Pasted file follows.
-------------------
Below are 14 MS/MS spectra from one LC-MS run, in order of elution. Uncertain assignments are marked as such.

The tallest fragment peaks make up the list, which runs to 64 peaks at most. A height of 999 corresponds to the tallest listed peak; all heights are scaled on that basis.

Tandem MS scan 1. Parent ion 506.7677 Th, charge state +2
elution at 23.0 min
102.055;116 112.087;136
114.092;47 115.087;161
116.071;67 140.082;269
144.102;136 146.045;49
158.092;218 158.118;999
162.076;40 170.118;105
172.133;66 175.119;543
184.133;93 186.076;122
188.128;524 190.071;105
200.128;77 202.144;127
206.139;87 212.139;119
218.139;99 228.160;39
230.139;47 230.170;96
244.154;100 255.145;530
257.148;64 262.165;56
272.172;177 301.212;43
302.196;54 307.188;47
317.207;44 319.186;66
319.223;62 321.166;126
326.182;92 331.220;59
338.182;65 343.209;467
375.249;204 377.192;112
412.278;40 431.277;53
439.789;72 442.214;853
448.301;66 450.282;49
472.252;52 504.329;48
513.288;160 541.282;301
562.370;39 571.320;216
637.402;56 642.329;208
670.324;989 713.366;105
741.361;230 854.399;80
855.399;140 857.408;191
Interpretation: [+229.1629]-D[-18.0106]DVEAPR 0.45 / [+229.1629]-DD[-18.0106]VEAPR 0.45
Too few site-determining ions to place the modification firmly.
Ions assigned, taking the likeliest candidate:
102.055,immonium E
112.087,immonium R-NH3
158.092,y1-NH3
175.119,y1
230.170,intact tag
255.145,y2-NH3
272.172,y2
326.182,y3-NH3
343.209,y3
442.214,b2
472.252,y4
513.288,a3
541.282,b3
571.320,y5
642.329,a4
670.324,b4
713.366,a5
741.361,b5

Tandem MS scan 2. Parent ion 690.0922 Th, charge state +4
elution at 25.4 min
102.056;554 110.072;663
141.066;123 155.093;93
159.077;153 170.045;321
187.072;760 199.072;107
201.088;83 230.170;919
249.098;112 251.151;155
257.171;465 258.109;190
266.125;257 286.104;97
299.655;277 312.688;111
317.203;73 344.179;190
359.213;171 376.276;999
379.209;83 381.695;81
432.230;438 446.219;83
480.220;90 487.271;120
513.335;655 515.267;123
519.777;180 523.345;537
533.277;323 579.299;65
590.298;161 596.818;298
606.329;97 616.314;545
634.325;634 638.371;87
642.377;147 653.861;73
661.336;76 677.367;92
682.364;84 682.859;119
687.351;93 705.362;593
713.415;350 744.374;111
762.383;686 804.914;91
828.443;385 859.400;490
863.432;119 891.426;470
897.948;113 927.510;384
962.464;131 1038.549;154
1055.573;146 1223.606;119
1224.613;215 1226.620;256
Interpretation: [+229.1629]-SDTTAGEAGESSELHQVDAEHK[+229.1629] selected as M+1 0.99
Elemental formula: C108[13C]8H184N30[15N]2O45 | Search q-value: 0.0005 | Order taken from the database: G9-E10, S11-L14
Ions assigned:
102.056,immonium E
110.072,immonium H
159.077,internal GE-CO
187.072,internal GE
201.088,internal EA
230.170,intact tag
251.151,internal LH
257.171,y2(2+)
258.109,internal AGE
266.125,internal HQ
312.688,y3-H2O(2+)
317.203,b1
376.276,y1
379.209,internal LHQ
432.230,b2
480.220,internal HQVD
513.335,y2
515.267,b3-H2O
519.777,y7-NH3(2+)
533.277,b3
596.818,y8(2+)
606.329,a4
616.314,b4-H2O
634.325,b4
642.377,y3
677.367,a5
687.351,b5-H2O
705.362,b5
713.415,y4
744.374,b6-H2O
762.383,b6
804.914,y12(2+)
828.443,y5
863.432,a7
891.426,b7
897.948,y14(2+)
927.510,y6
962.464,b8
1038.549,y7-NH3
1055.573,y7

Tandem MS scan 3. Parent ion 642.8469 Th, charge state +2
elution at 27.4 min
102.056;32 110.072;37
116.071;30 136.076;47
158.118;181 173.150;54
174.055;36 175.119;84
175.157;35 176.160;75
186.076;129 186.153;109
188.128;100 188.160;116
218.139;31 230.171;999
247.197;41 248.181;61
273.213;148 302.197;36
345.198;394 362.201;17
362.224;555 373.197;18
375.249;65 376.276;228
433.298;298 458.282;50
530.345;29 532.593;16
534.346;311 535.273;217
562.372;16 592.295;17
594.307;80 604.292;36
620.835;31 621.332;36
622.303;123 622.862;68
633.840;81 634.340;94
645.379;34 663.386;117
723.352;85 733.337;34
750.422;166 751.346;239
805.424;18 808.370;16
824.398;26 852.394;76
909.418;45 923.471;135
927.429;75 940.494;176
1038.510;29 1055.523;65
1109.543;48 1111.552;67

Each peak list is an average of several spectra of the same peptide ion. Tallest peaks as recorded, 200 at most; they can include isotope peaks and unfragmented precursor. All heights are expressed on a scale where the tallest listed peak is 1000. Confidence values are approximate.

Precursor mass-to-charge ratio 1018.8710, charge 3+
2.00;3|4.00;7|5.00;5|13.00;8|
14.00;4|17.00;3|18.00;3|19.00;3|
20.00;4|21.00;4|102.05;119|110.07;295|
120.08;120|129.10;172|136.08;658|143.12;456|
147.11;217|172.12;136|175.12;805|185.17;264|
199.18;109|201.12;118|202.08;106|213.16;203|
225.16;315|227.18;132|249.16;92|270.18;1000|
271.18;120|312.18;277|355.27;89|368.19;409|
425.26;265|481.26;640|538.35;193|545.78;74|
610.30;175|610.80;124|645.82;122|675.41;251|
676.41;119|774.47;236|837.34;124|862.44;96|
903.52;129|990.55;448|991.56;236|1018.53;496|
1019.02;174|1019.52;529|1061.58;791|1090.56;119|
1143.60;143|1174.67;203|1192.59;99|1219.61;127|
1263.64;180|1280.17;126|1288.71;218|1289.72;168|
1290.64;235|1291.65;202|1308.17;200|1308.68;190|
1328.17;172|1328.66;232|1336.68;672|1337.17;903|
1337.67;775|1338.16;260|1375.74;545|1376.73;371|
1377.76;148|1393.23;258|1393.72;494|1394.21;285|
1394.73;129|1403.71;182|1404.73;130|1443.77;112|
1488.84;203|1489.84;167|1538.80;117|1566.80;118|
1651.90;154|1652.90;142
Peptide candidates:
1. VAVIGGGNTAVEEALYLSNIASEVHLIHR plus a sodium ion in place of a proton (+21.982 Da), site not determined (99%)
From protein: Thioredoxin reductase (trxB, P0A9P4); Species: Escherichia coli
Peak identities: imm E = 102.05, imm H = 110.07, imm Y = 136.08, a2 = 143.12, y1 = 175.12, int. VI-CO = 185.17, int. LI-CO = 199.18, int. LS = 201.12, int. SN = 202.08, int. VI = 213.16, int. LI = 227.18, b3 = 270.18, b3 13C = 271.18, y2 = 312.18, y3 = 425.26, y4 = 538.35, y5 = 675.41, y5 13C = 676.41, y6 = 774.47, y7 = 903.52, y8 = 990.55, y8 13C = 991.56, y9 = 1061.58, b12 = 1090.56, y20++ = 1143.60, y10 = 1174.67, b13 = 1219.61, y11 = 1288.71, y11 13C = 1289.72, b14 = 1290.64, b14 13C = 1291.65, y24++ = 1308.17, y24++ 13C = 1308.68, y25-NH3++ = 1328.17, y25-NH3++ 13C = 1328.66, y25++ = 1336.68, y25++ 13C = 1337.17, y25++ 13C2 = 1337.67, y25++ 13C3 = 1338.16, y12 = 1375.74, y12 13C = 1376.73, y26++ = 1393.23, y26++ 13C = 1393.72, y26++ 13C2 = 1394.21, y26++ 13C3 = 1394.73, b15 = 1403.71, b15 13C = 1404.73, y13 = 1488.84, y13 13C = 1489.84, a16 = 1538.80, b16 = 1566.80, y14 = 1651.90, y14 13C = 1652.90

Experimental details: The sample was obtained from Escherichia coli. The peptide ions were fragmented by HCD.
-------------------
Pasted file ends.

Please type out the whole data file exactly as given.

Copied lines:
Below are 14 MS/MS spectra from one LC-MS run, in order of elution. Uncertain assignments are marked as such.

The tallest fragment peaks make up the list, which runs to 64 peaks at most. A height of 999 corresponds to the tallest listed peak; all heights are scaled on that basis.

Tandem MS scan 1. Parent ion 506.7677 Th, charge state +2
elution at 23.0 min
102.055;116 112.087;136
114.092;47 115.087;161
116.071;67 140.082;269
144.102;136 146.045;49
158.092;218 158.118;999
162.076;40 170.118;105
172.133;66 175.119;543
184.133;93 186.076;122
188.128;524 190.071;105
200.128;77 202.144;127
206.139;87 212.139;119
218.139;99 228.160;39
230.139;47 230.170;96
244.154;100 255.145;530
257.148;64 262.165;56
272.172;177 301.212;43
302.196;54 307.188;47
317.207;44 319.186;66
319.223;62 321.166;126
326.182;92 331.220;59
338.182;65 343.209;467
375.249;204 377.192;112
412.278;40 431.277;53
439.789;72 442.214;853
448.301;66 450.282;49
472.252;52 504.329;48
513.288;160 541.282;301
562.370;39 571.320;216
637.402;56 642.329;208
670.324;989 713.366;105
741.361;230 854.399;80
855.399;140 857.408;191
Interpretation: [+229.1629]-D[-18.0106]DVEAPR 0.45 / [+229.1629]-DD[-18.0106]VEAPR 0.45
Too few site-determining ions to place the modification firmly.
Ions assigned, taking the likeliest candidate:
102.055,immonium E
112.087,immonium R-NH3
158.092,y1-NH3
175.119,y1
230.170,intact tag
255.145,y2-NH3
272.172,y2
326.182,y3-NH3
343.209,y3
442.214,b2
472.252,y4
513.288,a3
541.282,b3
571.320,y5
642.329,a4
670.324,b4
713.366,a5
741.361,b5

Tandem MS scan 2. Parent ion 690.0922 Th, charge state +4
elution at 25.4 min
102.056;554 110.072;663
141.066;123 155.093;93
159.077;153 170.045;321
187.072;760 199.072;107
201.088;83 230.170;919
249.098;112 251.151;155
257.171;465 258.109;190
266.125;257 286.104;97
299.655;277 312.688;111
317.203;73 344.179;190
359.213;171 376.276;999
379.209;83 381.695;81
432.230;438 446.219;83
480.220;90 487.271;120
513.335;655 515.267;123
519.777;180 523.345;537
533.277;323 579.299;65
590.298;161 596.818;298
606.329;97 616.314;545
634.325;634 638.371;87
642.377;147 653.861;73
661.336;76 677.367;92
682.364;84 682.859;119
687.351;93 705.362;593
713.415;350 744.374;111
762.383;686 804.914;91
828.443;385 859.400;490
863.432;119 891.426;470
897.948;113 927.510;384
962.464;131 1038.549;154
1055.573;146 1223.606;119
1224.613;215 1226.620;256
Interpretation: [+229.1629]-SDTTAGEAGESSELHQVDAEHK[+229.1629] selected as M+1 0.99
Elemental formula: C108[13C]8H184N30[15N]2O45 | Search q-value: 0.0005 | Order taken from the database: G9-E10, S11-L14
Ions assigned:
102.056,immonium E
110.072,immonium H
159.077,internal GE-CO
187.072,internal GE
201.088,internal EA
230.170,intact tag
251.151,internal LH
257.171,y2(2+)
258.109,internal AGE
266.125,internal HQ
312.688,y3-H2O(2+)
317.203,b1
376.276,y1
379.209,internal LHQ
432.230,b2
480.220,internal HQVD
513.335,y2
515.267,b3-H2O
519.777,y7-NH3(2+)
533.277,b3
596.818,y8(2+)
606.329,a4
616.314,b4-H2O
634.325,b4
642.377,y3
677.367,a5
687.351,b5-H2O
705.362,b5
713.415,y4
744.374,b6-H2O
762.383,b6
804.914,y12(2+)
828.443,y5
863.432,a7
891.426,b7
897.948,y14(2+)
927.510,y6
962.464,b8
1038.549,y7-NH3
1055.573,y7

Tandem MS scan 3. Parent ion 642.8469 Th, charge state +2
elution at 27.4 min
102.056;32 110.072;37
116.071;30 136.076;47
158.118;181 173.150;54
174.055;36 175.119;84
175.157;35 176.160;75
186.076;129 186.153;109
188.128;100 188.160;116
218.139;31 230.171;999
247.197;41 248.181;61
273.213;148 302.197;36
345.198;394 362.201;17
362.224;555 373.197;18
375.249;65 376.276;228
433.298;298 458.282;50
530.345;29 532.593;16
534.346;311 535.273;217
562.372;16 592.295;17
594.307;80 604.292;36
620.835;31 621.332;36
622.303;123 622.862;68
633.840;81 634.340;94
645.379;34 663.386;117
723.352;85 733.337;34
750.422;166 751.346;239
805.424;18 808.370;16
824.398;26 852.394;76
909.418;45 923.471;135
927.429;75 940.494;176
1038.510;29 1055.523;65
1109.543;48 1111.552;67

Each peak list is an average of several spectra of the same peptide ion. Tallest peaks as recorded, 200 at most; they can include isotope peaks and unfragmented precursor. All heights are expressed on a scale where the tallest listed peak is 1000. Confidence values are approximate.

Precursor mass-to-charge ratio 1018.8710, charge 3+
2.00;3|4.00;7|5.00;5|13.00;8|
14.00;4|17.00;3|18.00;3|19.00;3|
20.00;4|21.00;4|102.05;119|110.07;295|
120.08;120|129.10;172|136.08;658|143.12;456|
147.11;217|172.12;136|175.12;805|185.17;264|
199.18;109|201.12;118|202.08;106|213.16;203|
225.16;315|227.18;132|249.16;92|270.18;1000|
271.18;120|312.18;277|355.27;89|368.19;409|
425.26;265|481.26;640|538.35;193|545.78;74|
610.30;175|610.80;124|645.82;122|675.41;251|
676.41;119|774.47;236|837.34;124|862.44;96|
903.52;129|990.55;448|991.56;236|1018.53;496|
1019.02;174|1019.52;529|1061.58;791|1090.56;119|
1143.60;143|1174.67;203|1192.59;99|1219.61;127|
1263.64;180|1280.17;126|1288.71;218|1289.72;168|
1290.64;235|1291.65;202|1308.17;200|1308.68;190|
1328.17;172|1328.66;232|1336.68;672|1337.17;903|
1337.67;775|1338.16;260|1375.74;545|1376.73;371|
1377.76;148|1393.23;258|1393.72;494|1394.21;285|
1394.73;129|1403.71;182|1404.73;130|1443.77;112|
1488.84;203|1489.84;167|1538.80;117|1566.80;118|
1651.90;154|1652.90;142
Peptide candidates:
1. VAVIGGGNTAVEEALYLSNIASEVHLIHR plus a sodium ion in place of a proton (+21.982 Da), site not determined (99%)
From protein: Thioredoxin reductase (trxB, P0A9P4); Species: Escherichia coli
Peak identities: imm E = 102.05, imm H = 110.07, imm Y = 136.08, a2 = 143.12, y1 = 175.12, int. VI-CO = 185.17, int. LI-CO = 199.18, int. LS = 201.12, int. SN = 202.08, int. VI = 213.16, int. LI = 227.18, b3 = 270.18, b3 13C = 271.18, y2 = 312.18, y3 = 425.26, y4 = 538.35, y5 = 675.41, y5 13C = 676.41, y6 = 774.47, y7 = 903.52, y8 = 990.55, y8 13C = 991.56, y9 = 1061.58, b12 = 1090.56, y20++ = 1143.60, y10 = 1174.67, b13 = 1219.61, y11 = 1288.71, y11 13C = 1289.72, b14 = 1290.64, b14 13C = 1291.65, y24++ = 1308.17, y24++ 13C = 1308.68, y25-NH3++ = 1328.17, y25-NH3++ 13C = 1328.66, y25++ = 1336.68, y25++ 13C = 1337.17, y25++ 13C2 = 1337.67, y25++ 13C3 = 1338.16, y12 = 1375.74, y12 13C = 1376.73, y26++ = 1393.23, y26++ 13C = 1393.72, y26++ 13C2 = 1394.21, y26++ 13C3 = 1394.73, b15 = 1403.71, b15 13C = 1404.73, y13 = 1488.84, y13 13C = 1489.84, a16 = 1538.80, b16 = 1566.80, y14 = 1651.90, y14 13C = 1652.90

Experimental details: The sample was obtained from Escherichia coli. The peptide ions were fragmented by HCD.